Top 8 Interview Questions on TensorFlow
This article was published as a part of the Data Science Blogathon.
Source: totaljobs.com
Introduction
TensorFlow is one of the most wellliked and promising deep learning frameworks for devising novel deep learning solutions. Given its popularity and wide usage in companies, startups, and business firms to automate things and develop new systems, it is imperative to have a crystal clear understanding of this framework.
In this article, I have compiled a list of eight frequently asked questions that might help you become more familiar with the TensorFlow framework and ace your next interview!
Interview Questions on TensorFlow
Following are some of the questions with detailed answers.
Q: What is TensorFlow?
A: TensorFlow is a free and opensource Pythonbased library developed by the Google Brain team for creating/customizing machine learning applications and handling complex mathematical operations. It was opensourced in 2015.
Tensor and flow are the two words that make up the name TensorFlow; a tensor is the data representation of a multidimensional array, and flow denotes a sequence of operations on tensors.
The TensorFlow platform helps the user put best practices for data automation, performance monitoring, model tracking, and model retraining into practice.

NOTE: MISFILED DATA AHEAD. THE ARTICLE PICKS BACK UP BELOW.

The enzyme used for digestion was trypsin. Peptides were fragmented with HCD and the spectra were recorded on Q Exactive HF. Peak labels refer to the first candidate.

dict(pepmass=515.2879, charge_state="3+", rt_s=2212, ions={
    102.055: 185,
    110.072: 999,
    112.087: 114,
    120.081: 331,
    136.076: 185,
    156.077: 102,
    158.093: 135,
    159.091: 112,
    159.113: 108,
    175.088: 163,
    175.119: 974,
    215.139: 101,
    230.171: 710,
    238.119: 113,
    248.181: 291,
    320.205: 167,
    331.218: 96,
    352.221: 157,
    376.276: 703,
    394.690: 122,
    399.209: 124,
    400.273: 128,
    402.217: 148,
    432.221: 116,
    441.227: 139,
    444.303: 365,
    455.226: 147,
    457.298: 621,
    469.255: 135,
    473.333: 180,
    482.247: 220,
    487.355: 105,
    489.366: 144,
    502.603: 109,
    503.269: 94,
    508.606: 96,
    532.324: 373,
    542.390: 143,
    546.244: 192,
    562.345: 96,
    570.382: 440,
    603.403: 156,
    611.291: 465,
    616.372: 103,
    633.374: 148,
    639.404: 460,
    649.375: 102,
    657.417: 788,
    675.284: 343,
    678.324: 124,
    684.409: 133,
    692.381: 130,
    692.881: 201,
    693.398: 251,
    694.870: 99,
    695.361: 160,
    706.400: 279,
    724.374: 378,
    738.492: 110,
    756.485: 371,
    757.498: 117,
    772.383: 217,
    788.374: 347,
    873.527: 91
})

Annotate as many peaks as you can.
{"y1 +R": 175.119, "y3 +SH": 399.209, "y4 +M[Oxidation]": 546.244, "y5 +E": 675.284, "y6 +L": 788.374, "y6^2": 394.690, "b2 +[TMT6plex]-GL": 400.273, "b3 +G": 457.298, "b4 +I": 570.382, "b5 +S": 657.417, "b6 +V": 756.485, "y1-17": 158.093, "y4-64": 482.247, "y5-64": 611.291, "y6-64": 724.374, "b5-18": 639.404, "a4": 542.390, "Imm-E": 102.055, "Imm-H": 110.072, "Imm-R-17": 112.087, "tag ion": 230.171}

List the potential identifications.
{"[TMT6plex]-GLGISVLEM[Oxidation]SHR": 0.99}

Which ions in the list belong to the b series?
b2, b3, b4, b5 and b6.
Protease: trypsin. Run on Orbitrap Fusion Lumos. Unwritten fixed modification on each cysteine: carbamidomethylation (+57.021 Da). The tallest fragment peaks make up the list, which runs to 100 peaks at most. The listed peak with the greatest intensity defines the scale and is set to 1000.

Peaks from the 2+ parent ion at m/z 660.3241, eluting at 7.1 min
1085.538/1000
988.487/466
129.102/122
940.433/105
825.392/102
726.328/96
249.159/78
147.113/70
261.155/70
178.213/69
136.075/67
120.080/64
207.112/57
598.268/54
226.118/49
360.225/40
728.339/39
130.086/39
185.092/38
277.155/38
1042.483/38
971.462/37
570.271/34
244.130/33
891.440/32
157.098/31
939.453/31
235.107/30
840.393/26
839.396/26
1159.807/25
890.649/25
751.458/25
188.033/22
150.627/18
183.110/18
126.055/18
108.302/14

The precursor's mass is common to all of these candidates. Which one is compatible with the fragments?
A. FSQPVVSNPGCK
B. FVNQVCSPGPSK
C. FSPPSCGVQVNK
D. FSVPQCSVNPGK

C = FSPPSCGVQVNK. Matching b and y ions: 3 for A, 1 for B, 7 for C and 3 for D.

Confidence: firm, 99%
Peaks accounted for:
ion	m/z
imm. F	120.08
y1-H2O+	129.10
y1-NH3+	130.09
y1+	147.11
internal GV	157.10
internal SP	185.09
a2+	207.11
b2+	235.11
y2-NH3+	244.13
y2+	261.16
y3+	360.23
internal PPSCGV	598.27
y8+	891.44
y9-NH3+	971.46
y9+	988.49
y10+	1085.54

Q: What is Keras?
A: Keras is an opensource highlevel API developed by Google as a part of the ONEIROS research project, and primarily its author/maintainer is François Chollet.
Keras is built on top of TensorFlow (TF) and serves as an interface for the TF library. It is written in Python programming language, simplifying the implementation of neural networks. Its userfriendliness, modularity, and extensibility enable several backend neural network computations and quick experimentation with deep neural networks.
Until version 2.3, Keras supported various backends like TensorFlow, Theano, PlaidML, and Microsoft Cognitive Toolkit. However, from version 2.4, only TensorFlow is supported.
Q: Differentiate Between TensorFlow, Keras, and PyTorch.
A:
Tensorflow  Keras  PyTorch  
Developed by  Meta  
Architecture  Not easy to use  Simple, readable, concise  Complex, less readable  
Speed of execution  High  Low  High  
Dataset 

It works well with smaller datasets because of its slow execution speed.  It can effectively handle large datasets.  
Debugging 

Debugging is comparatively more straightforward and isn’t often required.  Compared to Keras and TensorFlow, debugging is easier.  
Written in  Python, C++, CUDA  Python  Python, C++, CUDA 
Q: List Some Advantages of TensorFlow.
A: TensorFlow has various advantages, some of which are listed below: